up by 3 weeks of heat and humidity comparable only to those of a Libyan
desert, I tried at least
to refresh my soul with a heavy dose of Metal and Hard rock coming from
a new band which does not only deal with Death metal as the monicker
and the artwork make you believe. And I had success with the choice.
The debut MCD from these 5 Bostonians is not so easy to describe, although
one does not have to expect antics or devilries alà Mr. Bungle
or John Zorn. There is Death, there is Grind, but there're also Blues,
Stoner, Classic metal and much more.
Opener "Smoking Man" is Groovy metal with guttural
vocal retches; the guitars are generous, especially thanks to the interesting
central break and the adjoined guitar solo, whereas "Some Friend"
is a pure frontal assault with some stop 'n' goes; basically this song
is constituted by Thrash riffs, but then you meet an unexpected closure
on the trail of Neurosis/Isis with vocals closer to Suffocation or Malevolent
Creation, and soon afterwards a slow, deep and hard Hard rock axe solo.
Stoner and Death metal infused with a Blues solo appear in "Promise",
and as if it weren't enough the 5 beasts add 2 D.R.I. tradition neckbreaking,
criminally insane Metalcore outbursts to the Tai Chi metal vocals here
used. Along with the first and the last track, this one is the other
a cut above to recommend first listeners of the act.
Remarkable is the drummer's performance above all in "Trapped,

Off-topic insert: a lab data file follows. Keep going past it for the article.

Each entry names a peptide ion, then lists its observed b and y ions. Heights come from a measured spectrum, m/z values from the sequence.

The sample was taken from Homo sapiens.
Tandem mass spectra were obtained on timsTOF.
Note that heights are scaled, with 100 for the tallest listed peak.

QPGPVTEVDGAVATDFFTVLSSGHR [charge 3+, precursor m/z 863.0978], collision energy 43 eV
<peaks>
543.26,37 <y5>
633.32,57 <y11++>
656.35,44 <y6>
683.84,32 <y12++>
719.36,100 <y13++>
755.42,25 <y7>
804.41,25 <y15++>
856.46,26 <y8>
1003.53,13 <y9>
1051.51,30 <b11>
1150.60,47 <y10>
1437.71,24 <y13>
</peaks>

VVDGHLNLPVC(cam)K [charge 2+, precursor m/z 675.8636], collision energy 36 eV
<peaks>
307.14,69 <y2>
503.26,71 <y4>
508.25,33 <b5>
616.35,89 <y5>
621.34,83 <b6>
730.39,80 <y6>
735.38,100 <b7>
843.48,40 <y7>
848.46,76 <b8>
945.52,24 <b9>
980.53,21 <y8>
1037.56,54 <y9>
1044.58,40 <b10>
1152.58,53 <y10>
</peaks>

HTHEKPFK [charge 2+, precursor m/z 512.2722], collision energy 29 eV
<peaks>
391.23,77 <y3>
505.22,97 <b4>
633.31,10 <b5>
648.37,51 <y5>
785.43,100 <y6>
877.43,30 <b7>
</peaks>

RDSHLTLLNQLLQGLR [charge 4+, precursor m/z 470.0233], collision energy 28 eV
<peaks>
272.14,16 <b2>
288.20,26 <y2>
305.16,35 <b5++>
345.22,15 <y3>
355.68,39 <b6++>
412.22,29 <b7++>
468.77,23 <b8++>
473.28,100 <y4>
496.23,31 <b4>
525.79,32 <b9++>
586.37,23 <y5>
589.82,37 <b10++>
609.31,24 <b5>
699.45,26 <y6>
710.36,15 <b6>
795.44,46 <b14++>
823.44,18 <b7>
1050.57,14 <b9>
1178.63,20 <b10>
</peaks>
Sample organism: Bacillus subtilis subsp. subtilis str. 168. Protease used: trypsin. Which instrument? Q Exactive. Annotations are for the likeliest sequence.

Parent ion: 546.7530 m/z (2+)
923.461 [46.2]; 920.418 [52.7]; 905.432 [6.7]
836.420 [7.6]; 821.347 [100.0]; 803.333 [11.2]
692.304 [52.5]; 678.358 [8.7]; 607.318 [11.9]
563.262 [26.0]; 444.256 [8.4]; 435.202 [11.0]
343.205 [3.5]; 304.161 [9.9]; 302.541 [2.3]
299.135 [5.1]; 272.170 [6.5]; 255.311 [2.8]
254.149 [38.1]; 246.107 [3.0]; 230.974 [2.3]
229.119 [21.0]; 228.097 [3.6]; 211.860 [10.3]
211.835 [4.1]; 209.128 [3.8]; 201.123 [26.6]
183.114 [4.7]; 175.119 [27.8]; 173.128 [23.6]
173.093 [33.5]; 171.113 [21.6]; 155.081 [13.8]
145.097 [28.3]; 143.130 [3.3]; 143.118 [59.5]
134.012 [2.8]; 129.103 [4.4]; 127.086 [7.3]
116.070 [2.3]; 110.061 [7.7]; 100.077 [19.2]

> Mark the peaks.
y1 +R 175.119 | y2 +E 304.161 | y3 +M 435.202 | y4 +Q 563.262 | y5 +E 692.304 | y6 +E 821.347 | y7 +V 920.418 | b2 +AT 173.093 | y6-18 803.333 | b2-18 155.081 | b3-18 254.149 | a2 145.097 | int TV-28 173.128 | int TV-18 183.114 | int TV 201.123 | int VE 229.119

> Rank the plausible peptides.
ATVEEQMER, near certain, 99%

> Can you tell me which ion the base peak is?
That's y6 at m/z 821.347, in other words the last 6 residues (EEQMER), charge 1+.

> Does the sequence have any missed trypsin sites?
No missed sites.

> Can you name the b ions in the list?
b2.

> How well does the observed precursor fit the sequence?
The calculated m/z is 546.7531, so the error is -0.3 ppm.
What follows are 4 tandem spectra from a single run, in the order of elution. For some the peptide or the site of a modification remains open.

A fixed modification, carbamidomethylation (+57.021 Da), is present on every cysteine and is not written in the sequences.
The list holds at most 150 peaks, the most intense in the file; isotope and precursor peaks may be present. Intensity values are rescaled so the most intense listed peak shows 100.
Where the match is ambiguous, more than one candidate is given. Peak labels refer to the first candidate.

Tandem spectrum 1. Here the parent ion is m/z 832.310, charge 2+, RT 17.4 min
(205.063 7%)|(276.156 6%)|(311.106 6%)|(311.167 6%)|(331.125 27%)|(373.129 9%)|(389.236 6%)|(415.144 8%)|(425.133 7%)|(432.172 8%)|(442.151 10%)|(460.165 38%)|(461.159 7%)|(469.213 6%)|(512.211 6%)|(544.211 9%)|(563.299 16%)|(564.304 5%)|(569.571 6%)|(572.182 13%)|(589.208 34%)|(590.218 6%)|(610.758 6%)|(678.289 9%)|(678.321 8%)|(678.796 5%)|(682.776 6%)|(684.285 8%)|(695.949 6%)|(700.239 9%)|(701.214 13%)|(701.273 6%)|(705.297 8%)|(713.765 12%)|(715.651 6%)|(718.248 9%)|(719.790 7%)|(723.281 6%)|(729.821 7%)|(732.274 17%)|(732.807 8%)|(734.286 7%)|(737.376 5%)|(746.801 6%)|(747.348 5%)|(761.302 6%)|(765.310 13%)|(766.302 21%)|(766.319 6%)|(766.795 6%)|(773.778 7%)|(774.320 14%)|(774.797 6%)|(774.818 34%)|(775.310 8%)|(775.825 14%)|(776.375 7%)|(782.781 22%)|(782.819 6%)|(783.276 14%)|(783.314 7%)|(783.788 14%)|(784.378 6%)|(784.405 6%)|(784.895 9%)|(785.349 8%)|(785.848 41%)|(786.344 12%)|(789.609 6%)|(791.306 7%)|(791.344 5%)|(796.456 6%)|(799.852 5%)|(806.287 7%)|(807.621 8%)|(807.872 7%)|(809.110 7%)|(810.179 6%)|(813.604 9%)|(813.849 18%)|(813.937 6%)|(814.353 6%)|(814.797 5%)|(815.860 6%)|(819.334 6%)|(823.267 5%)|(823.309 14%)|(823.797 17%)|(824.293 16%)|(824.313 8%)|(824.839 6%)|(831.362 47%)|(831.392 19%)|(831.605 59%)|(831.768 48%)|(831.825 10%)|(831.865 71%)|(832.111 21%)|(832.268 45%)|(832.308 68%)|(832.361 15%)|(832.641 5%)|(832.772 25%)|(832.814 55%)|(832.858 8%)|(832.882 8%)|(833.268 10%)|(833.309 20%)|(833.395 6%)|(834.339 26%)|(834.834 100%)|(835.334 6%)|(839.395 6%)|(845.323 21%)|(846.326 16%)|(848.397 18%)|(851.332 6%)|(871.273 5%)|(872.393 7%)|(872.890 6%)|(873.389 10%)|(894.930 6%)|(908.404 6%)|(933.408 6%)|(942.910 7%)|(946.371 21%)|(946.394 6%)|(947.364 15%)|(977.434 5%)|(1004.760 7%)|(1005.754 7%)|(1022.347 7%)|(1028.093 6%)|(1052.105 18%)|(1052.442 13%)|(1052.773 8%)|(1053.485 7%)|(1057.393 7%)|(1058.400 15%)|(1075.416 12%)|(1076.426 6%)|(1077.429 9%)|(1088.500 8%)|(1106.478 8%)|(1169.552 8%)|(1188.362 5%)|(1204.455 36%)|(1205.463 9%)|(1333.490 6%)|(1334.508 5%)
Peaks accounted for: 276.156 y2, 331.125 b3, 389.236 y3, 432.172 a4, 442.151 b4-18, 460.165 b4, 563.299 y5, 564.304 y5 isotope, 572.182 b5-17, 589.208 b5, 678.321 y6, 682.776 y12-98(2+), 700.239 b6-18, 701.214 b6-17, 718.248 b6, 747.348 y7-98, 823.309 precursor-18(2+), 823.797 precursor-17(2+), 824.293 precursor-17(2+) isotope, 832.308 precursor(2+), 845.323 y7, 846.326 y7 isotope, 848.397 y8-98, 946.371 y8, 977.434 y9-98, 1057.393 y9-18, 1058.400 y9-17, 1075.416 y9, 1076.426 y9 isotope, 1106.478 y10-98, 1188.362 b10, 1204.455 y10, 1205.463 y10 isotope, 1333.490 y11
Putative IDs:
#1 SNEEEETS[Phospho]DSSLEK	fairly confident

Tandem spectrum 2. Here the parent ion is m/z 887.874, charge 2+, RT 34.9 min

Entwined": he comes out catchy, rocky and indestructible at
the same time glued to the faithful bass lines, both always ready to
determine the game rules and its repentine changes. A further mention
to the cool barking back-up vocals that make this song devoid of faults,
broken by the semi-acoustic arpeggio at the beginning of "The
Butcher (Knee Deep in Blood)", a structure reminding of Down,
while the following part has definitely taken a cue from the Metallica
of "Ride the Lightning" and "Master of Puppets";
the track changes again and steers back to the brutal style typical
of the Bostonian band for the remaining 4 minutes, steadily based on
a Thrash metal riff. The final guitar solo stands above the average
and it's a shame the dirty production doesn't make justice to it.
Instead of blasts and piercing
screams, Gut use different methods to rise the climax and rarely sound
messed up. The best thing to do in sight of the next compositions is
to keep on mind that a second guitar offers more possibilities other
than guitar solos (which are good any way and well-performed here as
well in the live song "The Chopping Block", not available
on this EP). Big Metal bands with two excellent guitarists such as early
Metallica or early Paradise Lost to name the first on my mind understood
this from the start and coupled different contemporary guitar phrases
with twin guitars parts and solos and the songs turned out to be killer.
Easy to say, hard to do, but the results are worth the effort.
MARKUS GANZHERRLICH - 20th August 2006